Rural broadband: States leading the charge

Feb. 24, 2020
Both sides of the aisle seemed to applaud President Trump's pledge to ensure high-speed Internet access for every citizen, including those in rural America. And on the state level, governors are ...

Both sides of the aisle seemed to applaud President Trump's pledge to ensure high-speed Internet access for every citizen, including those in rural America. And on the state level, governors are now talking about broadband as critical infrastructure, Government Technology said. For example, Mississippi Governor Tate Reeves has stated that broadband access is a priority; Maine Governor Janet Mills has requested $15 million for broadband; South Dakota Governor Kristi Noem has secured $25 million; and Virginia Governor Ralph Northam has asked for $35 million. The report by Government Technology indicated that two-thirds of governors have delivered speeches about the importance of broadband or specifically outlining funding requirements and requests.

But what specifically are states putting into place? Pew's Broadband Research Initiative follows the tangible results of state policies in the broadband arena and will release a new report on Thursday detailing how states are bridging the broadband gap.

As a preview to this new iteration of its findings, Pew Charitable Trusts hosted a conversation with state leaders earlier this month. During the event, Pew experts highlighted the five promising practices they have uncovered, and state policymakers detailed specifics about what they have been doing.

The most important component to state broadband programs is the people, said Katherine de Witt, manager, Pew Broadband Research Initiative. Among these she counts state broadband officers and program teams, legislators and governors, as well as service providers, and others representing a broad range of stakeholders, including education, healthcare, and agriculture.

Second in importance is having a policy framework, which defines a clear direction and establishes a goal. One example de Witt provided was the concept of making sure there are no policy barriers to providing broadband, such as a prohibition on who can or cannot provide broadband. Third on the list of components that are proving successful for states is tying broadband to other policy priorities like education or healthcare.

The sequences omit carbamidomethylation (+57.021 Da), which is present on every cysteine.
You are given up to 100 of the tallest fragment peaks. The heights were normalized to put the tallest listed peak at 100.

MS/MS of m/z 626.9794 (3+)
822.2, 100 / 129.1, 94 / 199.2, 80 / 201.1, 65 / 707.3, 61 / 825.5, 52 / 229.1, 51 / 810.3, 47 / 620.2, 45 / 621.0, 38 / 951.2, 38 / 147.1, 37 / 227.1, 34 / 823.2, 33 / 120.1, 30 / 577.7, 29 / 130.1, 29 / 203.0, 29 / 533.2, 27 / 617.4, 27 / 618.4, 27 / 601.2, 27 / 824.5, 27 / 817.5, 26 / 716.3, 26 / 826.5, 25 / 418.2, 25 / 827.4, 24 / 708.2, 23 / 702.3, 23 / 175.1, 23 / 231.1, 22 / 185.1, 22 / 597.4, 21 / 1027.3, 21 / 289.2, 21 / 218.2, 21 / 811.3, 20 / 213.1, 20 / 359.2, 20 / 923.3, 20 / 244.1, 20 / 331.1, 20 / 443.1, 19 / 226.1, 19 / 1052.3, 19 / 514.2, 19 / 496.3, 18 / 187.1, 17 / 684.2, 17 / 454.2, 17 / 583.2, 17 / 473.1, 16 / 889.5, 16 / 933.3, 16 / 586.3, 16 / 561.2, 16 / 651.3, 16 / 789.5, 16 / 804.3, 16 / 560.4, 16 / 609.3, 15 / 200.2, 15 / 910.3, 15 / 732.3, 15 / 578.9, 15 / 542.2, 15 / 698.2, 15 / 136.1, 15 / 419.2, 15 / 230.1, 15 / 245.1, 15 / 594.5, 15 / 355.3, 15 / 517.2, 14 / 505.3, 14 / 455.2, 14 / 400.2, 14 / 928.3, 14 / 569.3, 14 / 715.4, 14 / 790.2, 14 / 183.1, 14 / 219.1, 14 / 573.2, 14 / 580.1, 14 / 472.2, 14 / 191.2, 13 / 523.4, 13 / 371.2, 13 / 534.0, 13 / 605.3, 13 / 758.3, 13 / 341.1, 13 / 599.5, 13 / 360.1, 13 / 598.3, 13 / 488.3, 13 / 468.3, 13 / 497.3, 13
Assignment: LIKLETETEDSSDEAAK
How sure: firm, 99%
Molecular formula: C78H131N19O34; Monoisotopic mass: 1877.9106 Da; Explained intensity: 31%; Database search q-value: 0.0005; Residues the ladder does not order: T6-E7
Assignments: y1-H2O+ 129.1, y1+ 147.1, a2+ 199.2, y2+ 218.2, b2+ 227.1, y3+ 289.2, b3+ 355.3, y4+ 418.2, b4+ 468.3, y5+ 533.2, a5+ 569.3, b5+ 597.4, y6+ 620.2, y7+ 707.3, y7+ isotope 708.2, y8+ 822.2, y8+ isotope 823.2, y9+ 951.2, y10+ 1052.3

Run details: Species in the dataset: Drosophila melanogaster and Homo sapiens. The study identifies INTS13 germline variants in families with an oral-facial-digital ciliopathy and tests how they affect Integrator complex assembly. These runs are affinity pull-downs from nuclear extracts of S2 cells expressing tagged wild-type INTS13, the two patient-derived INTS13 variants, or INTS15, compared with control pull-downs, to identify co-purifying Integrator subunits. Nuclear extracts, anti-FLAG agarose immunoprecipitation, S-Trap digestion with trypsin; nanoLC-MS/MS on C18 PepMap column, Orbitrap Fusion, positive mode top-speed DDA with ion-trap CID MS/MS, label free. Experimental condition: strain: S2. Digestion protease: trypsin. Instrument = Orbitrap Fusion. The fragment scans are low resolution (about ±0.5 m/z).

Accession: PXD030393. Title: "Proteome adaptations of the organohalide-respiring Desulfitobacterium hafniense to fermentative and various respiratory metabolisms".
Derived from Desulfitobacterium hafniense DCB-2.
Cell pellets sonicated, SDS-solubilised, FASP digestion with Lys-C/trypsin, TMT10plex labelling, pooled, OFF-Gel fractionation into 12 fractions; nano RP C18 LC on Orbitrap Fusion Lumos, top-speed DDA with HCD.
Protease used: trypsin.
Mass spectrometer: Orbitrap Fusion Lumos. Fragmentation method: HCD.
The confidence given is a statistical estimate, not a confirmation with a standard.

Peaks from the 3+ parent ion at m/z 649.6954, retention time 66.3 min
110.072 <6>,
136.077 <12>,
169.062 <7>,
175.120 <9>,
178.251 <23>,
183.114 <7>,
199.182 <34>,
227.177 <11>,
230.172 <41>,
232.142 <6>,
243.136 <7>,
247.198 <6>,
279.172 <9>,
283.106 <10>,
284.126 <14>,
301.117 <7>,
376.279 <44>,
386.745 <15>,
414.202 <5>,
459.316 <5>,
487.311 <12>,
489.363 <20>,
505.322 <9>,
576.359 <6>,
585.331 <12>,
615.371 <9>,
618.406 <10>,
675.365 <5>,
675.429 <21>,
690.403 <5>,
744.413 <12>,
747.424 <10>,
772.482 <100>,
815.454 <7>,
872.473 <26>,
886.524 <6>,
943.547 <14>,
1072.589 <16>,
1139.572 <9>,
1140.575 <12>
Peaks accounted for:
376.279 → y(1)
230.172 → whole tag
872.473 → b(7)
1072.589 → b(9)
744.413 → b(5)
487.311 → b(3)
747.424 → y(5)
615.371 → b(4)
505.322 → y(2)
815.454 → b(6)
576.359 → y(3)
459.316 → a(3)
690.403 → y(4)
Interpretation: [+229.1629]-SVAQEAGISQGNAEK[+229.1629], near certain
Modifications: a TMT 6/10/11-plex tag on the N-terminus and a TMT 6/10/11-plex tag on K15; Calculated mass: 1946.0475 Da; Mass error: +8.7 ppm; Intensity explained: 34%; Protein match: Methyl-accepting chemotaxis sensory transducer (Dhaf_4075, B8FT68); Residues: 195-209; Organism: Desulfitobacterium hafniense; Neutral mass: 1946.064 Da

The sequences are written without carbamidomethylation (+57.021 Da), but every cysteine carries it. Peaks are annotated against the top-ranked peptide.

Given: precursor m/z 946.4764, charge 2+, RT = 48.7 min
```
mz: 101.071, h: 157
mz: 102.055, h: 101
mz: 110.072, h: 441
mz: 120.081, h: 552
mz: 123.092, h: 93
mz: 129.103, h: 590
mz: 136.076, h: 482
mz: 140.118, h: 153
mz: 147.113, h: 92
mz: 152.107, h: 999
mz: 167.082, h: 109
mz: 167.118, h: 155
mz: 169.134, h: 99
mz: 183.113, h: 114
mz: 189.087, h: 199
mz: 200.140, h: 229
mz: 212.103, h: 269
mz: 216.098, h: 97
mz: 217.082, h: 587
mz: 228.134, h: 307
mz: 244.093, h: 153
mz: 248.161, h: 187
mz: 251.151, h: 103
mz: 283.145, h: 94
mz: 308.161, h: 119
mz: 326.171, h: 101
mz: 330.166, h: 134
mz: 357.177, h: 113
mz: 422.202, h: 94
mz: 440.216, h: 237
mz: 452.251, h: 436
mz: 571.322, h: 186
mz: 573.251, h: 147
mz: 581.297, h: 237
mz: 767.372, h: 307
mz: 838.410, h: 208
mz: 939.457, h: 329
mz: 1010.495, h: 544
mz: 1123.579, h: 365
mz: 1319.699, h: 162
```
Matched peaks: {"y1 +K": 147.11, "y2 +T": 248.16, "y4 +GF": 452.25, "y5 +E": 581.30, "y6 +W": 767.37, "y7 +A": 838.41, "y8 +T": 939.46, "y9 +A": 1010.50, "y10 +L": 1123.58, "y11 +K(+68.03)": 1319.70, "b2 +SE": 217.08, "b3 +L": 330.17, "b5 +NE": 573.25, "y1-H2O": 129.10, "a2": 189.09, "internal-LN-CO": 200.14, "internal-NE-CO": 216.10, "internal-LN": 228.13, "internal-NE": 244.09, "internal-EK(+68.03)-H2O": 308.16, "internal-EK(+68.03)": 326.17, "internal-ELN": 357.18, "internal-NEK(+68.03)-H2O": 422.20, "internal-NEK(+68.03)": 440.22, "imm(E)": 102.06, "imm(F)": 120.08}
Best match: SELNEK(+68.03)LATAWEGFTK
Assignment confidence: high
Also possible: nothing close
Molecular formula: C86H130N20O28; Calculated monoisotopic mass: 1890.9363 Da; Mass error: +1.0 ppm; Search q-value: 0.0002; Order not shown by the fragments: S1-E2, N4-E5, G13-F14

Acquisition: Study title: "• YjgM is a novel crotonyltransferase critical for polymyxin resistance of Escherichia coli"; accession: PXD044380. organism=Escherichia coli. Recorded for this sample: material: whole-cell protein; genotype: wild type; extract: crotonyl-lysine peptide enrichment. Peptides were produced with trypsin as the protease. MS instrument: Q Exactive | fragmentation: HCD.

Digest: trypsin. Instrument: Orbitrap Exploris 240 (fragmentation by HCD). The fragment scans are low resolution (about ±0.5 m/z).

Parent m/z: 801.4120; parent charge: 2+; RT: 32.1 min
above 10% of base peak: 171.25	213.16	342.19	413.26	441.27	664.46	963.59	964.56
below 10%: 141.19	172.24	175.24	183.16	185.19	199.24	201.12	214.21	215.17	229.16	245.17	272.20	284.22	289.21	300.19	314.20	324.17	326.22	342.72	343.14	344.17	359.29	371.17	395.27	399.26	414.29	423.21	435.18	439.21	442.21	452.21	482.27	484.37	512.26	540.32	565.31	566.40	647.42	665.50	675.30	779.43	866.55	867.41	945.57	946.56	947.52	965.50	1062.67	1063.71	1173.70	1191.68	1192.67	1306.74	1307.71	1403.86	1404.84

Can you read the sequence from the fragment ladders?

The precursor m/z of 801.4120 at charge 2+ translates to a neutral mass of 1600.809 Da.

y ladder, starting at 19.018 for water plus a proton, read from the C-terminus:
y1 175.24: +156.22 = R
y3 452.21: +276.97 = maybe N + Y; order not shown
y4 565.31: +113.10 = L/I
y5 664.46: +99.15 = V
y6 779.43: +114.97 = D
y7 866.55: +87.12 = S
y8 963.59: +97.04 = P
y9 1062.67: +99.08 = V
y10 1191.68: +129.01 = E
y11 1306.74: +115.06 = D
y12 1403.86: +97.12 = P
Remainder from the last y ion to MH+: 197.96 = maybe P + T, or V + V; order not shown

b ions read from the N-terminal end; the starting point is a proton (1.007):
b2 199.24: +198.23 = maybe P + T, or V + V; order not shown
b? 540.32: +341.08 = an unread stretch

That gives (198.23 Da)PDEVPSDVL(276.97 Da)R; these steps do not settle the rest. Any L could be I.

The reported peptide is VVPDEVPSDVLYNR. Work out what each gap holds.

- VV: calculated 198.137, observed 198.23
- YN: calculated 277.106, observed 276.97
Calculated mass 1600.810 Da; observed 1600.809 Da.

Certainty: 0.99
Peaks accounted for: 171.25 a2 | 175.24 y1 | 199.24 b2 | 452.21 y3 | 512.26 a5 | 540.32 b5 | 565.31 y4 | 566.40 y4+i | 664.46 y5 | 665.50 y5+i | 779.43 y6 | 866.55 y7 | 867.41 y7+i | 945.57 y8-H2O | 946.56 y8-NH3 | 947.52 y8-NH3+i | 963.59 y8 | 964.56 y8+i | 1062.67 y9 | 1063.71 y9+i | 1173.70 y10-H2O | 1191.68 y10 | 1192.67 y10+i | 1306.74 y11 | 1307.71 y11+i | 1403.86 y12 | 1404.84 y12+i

Fourth, then, is gaining funding and addressing accountability, which reinforces the community/provider relationship, de Witt said, and fifth is program evaluation and evolution. De Witt pointed to California, which collects data on access and adoption and keeps track of how many previously unconnected households now subscribe.

"There is no one activity or policy that solves the problem," de Witt said. "Practices build on and complement one another, and (they are) not necessarily sequential. The steps don't need to be followed in sequence."

de Witt went on to describe what Pew is calling the "near universal truths of broadband," namely, the importance of executive and legislative leadership; dedicated staff who are visible and responsive; and broadband program leaders who are viewed as neutral partners.

One of the states represented by on the panel at the talk was West Virginia. Kelly Workman, project development manager at the West Virginia Development Office, said the "tip of the spear" for her state is the Broadband Enhancement Council created in 2017. The program has four components - policy and project development, speed testing, mapping and data testing, advocacy and education.

"We have several major barriers. We have mountainous topography, low population density and lack of a middle mile infrastructure. Our legislature has taken a methodical approach. We can't do much about the mountains … but we can improve the middle mile infrastructure," Workman said.

The West Virginia legislature has passed a bill to enable state public electric utilities to begin running the middle mile infrastructure, for example. Broadband is now characterized as a utility in the same manner as water, and there is a dig-once policy. West Virginia will now be a self-regulating state in terms of pole attachments so that when disputes arise they will settle into West Virginia instead of the FCC.

"States have long developed water and waste water programs so this is a natural progression to move into broadband infrastructure," Workman said.

The research that will come out from the Pew's Broadband Research Initiative on Thursday will detail more about the promising practices and specifics about how other states are achieving successes.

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